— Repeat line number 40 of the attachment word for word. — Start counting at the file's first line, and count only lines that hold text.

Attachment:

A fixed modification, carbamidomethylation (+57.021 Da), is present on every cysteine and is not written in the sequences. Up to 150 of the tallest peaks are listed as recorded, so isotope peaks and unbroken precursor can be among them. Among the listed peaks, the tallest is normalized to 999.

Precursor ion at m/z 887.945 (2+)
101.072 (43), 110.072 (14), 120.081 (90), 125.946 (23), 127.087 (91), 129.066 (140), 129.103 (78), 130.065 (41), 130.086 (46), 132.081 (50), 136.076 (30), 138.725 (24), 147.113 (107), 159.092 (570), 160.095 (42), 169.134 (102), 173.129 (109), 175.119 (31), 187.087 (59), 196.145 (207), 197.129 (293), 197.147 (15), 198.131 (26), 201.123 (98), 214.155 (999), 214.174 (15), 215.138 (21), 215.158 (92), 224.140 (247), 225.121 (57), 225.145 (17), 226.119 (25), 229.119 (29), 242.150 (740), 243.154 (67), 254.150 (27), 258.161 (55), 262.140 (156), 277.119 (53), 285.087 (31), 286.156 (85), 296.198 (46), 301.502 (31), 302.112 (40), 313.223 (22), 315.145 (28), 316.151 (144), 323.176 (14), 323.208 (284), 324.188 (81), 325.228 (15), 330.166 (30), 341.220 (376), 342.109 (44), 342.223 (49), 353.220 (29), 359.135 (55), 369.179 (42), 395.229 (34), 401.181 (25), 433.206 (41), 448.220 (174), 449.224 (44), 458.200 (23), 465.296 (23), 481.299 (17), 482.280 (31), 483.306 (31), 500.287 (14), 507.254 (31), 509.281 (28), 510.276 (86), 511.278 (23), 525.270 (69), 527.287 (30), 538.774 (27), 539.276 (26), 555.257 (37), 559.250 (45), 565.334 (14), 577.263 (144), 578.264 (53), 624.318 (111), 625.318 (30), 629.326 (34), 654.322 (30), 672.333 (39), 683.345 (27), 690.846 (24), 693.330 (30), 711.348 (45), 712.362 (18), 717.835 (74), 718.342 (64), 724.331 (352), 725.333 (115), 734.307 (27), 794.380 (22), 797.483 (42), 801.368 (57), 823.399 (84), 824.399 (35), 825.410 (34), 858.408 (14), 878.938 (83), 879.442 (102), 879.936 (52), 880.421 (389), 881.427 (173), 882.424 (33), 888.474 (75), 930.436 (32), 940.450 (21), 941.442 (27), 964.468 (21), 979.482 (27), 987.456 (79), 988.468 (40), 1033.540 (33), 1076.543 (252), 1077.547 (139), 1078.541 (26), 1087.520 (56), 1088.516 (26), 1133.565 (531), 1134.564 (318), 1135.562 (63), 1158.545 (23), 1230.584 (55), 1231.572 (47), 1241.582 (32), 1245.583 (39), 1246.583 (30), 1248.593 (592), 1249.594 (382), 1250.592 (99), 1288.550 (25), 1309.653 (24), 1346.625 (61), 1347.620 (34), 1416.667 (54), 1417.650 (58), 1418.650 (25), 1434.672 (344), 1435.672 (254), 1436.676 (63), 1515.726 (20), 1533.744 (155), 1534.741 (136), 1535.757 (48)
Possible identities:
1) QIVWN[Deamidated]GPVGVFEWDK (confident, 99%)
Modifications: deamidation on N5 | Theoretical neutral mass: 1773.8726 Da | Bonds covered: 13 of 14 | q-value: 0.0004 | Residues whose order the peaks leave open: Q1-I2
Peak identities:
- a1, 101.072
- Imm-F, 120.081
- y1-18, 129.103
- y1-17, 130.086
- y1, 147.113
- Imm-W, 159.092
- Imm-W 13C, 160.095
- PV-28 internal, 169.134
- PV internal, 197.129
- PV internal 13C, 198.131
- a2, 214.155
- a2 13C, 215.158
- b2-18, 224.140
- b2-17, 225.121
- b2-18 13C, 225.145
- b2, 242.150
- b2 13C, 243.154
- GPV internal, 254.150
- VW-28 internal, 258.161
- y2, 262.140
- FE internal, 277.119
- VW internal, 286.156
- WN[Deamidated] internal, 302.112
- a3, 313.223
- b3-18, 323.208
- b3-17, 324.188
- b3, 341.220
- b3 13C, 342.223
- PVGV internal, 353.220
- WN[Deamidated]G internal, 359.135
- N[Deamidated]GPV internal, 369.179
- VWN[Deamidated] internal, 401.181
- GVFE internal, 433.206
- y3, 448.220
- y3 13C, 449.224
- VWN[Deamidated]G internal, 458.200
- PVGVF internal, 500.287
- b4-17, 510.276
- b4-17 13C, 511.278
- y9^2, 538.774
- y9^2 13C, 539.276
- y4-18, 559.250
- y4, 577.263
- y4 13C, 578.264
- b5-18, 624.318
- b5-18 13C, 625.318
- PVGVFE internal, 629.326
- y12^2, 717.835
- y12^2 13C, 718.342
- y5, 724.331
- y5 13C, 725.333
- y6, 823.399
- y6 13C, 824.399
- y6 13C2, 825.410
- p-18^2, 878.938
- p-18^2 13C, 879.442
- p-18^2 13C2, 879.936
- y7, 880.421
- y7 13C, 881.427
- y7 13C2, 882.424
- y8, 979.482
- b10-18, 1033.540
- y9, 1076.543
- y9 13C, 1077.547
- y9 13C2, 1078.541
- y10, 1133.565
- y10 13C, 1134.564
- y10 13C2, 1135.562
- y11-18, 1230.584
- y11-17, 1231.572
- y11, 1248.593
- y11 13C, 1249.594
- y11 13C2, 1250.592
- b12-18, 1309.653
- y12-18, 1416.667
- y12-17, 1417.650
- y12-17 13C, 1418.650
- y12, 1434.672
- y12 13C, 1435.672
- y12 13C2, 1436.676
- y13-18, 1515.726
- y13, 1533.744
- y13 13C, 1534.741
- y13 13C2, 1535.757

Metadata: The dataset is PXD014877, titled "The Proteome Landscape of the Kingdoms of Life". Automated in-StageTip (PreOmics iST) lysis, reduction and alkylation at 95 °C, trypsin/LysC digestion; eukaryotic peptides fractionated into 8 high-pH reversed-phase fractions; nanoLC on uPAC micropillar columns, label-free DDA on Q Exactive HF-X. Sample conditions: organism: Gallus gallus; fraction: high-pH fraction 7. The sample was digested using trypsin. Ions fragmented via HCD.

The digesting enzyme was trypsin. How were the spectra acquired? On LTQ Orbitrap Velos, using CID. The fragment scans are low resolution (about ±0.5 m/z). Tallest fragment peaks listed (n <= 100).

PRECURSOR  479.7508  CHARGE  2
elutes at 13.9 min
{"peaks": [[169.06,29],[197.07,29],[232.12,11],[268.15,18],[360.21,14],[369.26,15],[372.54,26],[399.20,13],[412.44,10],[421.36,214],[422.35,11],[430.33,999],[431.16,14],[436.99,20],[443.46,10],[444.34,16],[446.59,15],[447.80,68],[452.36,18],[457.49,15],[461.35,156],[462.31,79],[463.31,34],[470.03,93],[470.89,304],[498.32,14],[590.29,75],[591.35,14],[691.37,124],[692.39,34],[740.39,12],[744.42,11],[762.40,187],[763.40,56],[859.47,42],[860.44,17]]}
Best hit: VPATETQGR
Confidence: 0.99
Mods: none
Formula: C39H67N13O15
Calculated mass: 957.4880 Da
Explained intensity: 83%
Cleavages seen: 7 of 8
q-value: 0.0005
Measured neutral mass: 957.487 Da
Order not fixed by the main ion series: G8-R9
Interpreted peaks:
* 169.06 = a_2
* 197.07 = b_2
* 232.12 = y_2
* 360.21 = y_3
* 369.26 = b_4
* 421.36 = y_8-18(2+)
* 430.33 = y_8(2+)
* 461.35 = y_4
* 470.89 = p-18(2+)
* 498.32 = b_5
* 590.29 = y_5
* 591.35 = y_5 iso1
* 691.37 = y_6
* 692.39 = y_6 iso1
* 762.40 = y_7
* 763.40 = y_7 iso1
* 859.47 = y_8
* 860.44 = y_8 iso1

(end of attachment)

- GVFE internal, 433.206